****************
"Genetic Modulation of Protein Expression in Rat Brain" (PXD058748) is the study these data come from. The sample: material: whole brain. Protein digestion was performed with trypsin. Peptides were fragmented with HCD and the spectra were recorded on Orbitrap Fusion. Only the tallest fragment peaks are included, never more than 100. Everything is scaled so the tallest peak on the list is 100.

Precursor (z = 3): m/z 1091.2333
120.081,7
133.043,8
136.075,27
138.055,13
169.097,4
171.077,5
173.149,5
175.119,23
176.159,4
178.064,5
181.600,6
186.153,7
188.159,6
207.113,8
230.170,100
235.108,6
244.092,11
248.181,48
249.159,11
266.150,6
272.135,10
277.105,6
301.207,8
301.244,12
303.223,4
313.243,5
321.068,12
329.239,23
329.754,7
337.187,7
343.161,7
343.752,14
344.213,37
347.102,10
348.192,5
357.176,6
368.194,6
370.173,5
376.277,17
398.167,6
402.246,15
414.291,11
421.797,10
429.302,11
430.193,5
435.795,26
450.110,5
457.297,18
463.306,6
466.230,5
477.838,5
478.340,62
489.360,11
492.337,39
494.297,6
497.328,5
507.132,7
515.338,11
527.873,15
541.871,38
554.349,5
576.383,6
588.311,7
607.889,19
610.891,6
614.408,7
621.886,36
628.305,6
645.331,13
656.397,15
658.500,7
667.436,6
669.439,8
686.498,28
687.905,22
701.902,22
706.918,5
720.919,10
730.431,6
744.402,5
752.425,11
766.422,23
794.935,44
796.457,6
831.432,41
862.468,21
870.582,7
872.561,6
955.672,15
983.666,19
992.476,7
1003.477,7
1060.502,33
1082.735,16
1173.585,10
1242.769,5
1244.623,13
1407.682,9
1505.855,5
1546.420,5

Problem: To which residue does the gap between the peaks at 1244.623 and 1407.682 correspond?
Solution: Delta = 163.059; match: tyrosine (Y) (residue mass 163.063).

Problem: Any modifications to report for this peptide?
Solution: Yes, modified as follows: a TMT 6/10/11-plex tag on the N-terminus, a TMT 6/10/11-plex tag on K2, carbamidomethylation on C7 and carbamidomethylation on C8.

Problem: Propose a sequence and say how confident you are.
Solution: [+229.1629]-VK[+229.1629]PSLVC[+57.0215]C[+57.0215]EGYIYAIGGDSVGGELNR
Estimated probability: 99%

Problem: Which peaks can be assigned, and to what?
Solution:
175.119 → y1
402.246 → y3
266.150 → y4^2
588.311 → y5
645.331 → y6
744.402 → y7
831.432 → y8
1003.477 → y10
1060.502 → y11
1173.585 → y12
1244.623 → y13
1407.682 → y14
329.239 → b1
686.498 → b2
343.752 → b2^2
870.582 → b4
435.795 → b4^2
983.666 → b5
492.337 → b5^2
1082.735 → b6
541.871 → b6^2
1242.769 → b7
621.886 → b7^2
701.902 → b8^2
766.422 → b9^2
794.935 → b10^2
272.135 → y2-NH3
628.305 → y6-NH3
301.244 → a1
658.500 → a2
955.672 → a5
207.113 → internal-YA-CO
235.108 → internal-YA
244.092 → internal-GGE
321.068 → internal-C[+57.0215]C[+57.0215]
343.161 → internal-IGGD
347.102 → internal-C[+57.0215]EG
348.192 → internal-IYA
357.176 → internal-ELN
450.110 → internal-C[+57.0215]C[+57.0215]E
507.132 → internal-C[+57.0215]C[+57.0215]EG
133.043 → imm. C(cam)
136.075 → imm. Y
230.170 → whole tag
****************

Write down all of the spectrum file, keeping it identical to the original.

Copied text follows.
"Genetic Modulation of Protein Expression in Rat Brain" (PXD058748) is the study these data come from. The sample: material: whole brain. Protein digestion was performed with trypsin. Peptides were fragmented with HCD and the spectra were recorded on Orbitrap Fusion. Only the tallest fragment peaks are included, never more than 100. Everything is scaled so the tallest peak on the list is 100.

Precursor (z = 3): m/z 1091.2333
120.081,7
133.043,8
136.075,27
138.055,13
169.097,4
171.077,5
173.149,5
175.119,23
176.159,4
178.064,5
181.600,6
186.153,7
188.159,6
207.113,8
230.170,100
235.108,6
244.092,11
248.181,48
249.159,11
266.150,6
272.135,10
277.105,6
301.207,8
301.244,12
303.223,4
313.243,5
321.068,12
329.239,23
329.754,7
337.187,7
343.161,7
343.752,14
344.213,37
347.102,10
348.192,5
357.176,6
368.194,6
370.173,5
376.277,17
398.167,6
402.246,15
414.291,11
421.797,10
429.302,11
430.193,5
435.795,26
450.110,5
457.297,18
463.306,6
466.230,5
477.838,5
478.340,62
489.360,11
492.337,39
494.297,6
497.328,5
507.132,7
515.338,11
527.873,15
541.871,38
554.349,5
576.383,6
588.311,7
607.889,19
610.891,6
614.408,7
621.886,36
628.305,6
645.331,13
656.397,15
658.500,7
667.436,6
669.439,8
686.498,28
687.905,22
701.902,22
706.918,5
720.919,10
730.431,6
744.402,5
752.425,11
766.422,23
794.935,44
796.457,6
831.432,41
862.468,21
870.582,7
872.561,6
955.672,15
983.666,19
992.476,7
1003.477,7
1060.502,33
1082.735,16
1173.585,10
1242.769,5
1244.623,13
1407.682,9
1505.855,5
1546.420,5

Problem: To which residue does the gap between the peaks at 1244.623 and 1407.682 correspond?
Solution: Delta = 163.059; match: tyrosine (Y) (residue mass 163.063).

Problem: Any modifications to report for this peptide?
Solution: Yes, modified as follows: a TMT 6/10/11-plex tag on the N-terminus, a TMT 6/10/11-plex tag on K2, carbamidomethylation on C7 and carbamidomethylation on C8.

Problem: Propose a sequence and say how confident you are.
Solution: [+229.1629]-VK[+229.1629]PSLVC[+57.0215]C[+57.0215]EGYIYAIGGDSVGGELNR
Estimated probability: 99%

Problem: Which peaks can be assigned, and to what?
Solution:
175.119 → y1
402.246 → y3
266.150 → y4^2
588.311 → y5
645.331 → y6
744.402 → y7
831.432 → y8
1003.477 → y10
1060.502 → y11
1173.585 → y12
1244.623 → y13
1407.682 → y14
329.239 → b1
686.498 → b2
343.752 → b2^2
870.582 → b4
435.795 → b4^2
983.666 → b5
492.337 → b5^2
1082.735 → b6
541.871 → b6^2
1242.769 → b7
621.886 → b7^2
701.902 → b8^2
766.422 → b9^2
794.935 → b10^2
272.135 → y2-NH3
628.305 → y6-NH3
301.244 → a1
658.500 → a2
955.672 → a5
207.113 → internal-YA-CO
235.108 → internal-YA
244.092 → internal-GGE
321.068 → internal-C[+57.0215]C[+57.0215]
343.161 → internal-IGGD
347.102 → internal-C[+57.0215]EG
348.192 → internal-IYA
357.176 → internal-ELN
450.110 → internal-C[+57.0215]C[+57.0215]E
507.132 → internal-C[+57.0215]C[+57.0215]EG
133.043 → imm. C(cam)
136.075 → imm. Y
230.170 → whole tag